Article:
By: Gabriella Pasolli
Editor | Economics and Policy
Alberta, my home province, has been known as one of the global leaders in the fossil fuel industry, and the crown jewel of the Canadian economy. However, as concerns relating to climate change continue to mount, frustration with Alberta’s refusal to shift is growing rapidly. Tensions are flaring as the rest of Canada takes aim at Alberta's bread and butter industries with the talk of shifting towards a 'green' economy.
Unlike those who advocate for more environmentally conscious energy alternatives, Albertans in the energy sector believe that their industries would be stable for years to come – until the COVID-19 pandemic. Oil futures crashed in April, sparked by the global shutdown of the economy as countries went into lockdown. The result is an accelerated collapse of the oil industry, especially in Alberta where a barrel of oil breaks even at $60.
However, perhaps this latest crash is not entirely disastrous. Perhaps, it is a sign that COVID-19 has given Albertans a unique opportunity to reset their economy and return to their station as kingpins of the economy by leading the charge towards carbon neutral industries.
For too long, the oil and gas industry has been portrayed as a group of money-hungry CEOs who serve only themselves. While it is true that there are indeed such figures in the industry, they are not the ones who will be most adversely affected by attempts to shift to a greener economy.
Rather, it is time to recognize that those who will suffer from a shift are the working individuals who put in grueling hours in far from ideal conditions, often separated from their families for months at a time. These are the people who bear the brunt of the work and are the people that a carbon-neutral shift must seek to protect.
While transitioning to green energy may seem like an obvious and simple solution to some, it is certain that any economic change of this sort will be met with fierce resistance. On a broader level, there is often a great deal of resistance because of the economic implications of leaving behind fossil fuels. To consider moving away from fossil fuel when the industry makes up 16% of Alberta’s GDP is a lofty prospect. Moreover, on an individual level, switching industries requires time, resources and patience, all things Albertans are running short on.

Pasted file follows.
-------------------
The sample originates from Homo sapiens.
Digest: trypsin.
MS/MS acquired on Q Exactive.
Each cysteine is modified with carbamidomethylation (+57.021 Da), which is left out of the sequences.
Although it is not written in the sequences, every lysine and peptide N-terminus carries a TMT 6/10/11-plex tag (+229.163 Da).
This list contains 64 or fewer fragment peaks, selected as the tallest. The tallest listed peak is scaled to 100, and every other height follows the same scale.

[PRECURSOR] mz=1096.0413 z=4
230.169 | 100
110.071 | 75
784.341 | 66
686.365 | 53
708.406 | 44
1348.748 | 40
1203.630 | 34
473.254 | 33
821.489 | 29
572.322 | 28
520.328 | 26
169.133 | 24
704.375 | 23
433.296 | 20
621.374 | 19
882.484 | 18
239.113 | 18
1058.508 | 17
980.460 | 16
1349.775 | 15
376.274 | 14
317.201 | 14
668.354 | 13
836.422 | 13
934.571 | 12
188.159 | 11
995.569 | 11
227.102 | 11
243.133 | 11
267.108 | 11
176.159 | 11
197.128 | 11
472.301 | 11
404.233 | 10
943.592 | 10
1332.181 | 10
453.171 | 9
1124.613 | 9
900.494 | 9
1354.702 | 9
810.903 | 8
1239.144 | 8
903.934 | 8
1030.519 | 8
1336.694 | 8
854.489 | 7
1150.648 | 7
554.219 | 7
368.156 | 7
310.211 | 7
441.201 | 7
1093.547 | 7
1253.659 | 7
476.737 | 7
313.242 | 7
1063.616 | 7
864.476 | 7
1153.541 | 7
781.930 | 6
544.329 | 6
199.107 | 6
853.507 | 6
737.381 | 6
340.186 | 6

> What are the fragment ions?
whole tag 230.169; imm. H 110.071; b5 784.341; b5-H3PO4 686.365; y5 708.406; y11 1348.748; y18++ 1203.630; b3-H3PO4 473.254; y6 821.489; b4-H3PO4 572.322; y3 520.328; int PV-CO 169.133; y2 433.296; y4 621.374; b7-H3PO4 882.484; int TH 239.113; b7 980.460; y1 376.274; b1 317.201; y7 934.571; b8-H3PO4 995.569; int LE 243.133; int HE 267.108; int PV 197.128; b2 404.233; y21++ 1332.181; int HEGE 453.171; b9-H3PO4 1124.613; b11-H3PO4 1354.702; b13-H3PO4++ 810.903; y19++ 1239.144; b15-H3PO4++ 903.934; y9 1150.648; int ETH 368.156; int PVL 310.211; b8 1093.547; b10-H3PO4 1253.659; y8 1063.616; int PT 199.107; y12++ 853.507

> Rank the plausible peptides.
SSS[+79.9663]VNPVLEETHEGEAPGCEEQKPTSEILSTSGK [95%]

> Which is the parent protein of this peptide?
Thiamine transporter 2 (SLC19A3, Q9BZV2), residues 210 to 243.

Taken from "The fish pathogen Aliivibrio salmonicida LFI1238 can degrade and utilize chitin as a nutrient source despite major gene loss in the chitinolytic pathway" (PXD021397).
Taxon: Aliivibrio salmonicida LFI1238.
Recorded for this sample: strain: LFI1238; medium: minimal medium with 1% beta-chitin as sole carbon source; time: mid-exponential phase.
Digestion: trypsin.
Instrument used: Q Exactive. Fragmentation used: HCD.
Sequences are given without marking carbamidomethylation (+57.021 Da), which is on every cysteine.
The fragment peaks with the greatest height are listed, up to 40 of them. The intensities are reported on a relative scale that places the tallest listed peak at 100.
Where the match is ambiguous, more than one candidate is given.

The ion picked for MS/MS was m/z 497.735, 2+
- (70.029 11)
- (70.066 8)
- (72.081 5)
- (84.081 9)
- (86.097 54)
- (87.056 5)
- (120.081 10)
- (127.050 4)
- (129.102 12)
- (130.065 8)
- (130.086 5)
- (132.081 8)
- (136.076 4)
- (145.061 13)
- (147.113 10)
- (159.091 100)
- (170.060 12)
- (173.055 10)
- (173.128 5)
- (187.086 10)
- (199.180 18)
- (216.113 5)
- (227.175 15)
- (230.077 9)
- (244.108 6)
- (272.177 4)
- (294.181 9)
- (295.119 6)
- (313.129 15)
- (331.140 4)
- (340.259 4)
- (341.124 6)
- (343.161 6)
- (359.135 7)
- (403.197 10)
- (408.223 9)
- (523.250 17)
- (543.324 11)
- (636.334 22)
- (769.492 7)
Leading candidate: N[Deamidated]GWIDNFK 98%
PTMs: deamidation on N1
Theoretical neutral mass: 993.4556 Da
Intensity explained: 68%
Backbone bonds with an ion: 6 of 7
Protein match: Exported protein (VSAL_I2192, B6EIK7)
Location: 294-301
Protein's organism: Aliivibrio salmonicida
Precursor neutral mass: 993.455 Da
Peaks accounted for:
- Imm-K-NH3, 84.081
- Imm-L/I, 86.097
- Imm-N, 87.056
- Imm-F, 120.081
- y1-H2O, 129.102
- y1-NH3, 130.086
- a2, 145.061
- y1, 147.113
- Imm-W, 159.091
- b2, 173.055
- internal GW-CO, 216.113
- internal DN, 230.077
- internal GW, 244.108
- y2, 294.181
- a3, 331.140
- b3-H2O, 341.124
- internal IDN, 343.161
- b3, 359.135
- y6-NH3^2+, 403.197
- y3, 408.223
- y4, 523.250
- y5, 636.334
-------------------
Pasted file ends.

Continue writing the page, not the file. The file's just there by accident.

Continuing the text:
Industry transitions often involve retraining, which includes taking time off work – time that some individuals cannot afford. Similarly, some more drastic transitions from fossil fuel to renewable industries would require relocation of workers from rural areas to urban centers either for long-term training and education or for the work itself. However, because of the circumstances that COVID-19 has created, some of these risks have become less threatening. Namely, because of stimulus packages like CERB and the increased use of virtual means to deliver education, individuals are more able to afford taking time off work and are less likely to need to relocate for training.
A popular suggestion in the past has been to utilize Alberta’s fossil fuel reserves to build a hydrogen economy. Global demand for hydrogen energy may reach $2.5 trillion by 2050, and Canada is coincidentally one of the top countries tapped to lead this industry. The energy is low-cost, low-carbon and incentivizes the creation of green infrastructure, further transforming the economy to become more carbon efficient. Due to the significant and time-consuming retraining that would be involved, suggestions such as this are often met with resistance. This is where COVID-19 has provided a unique opportunity.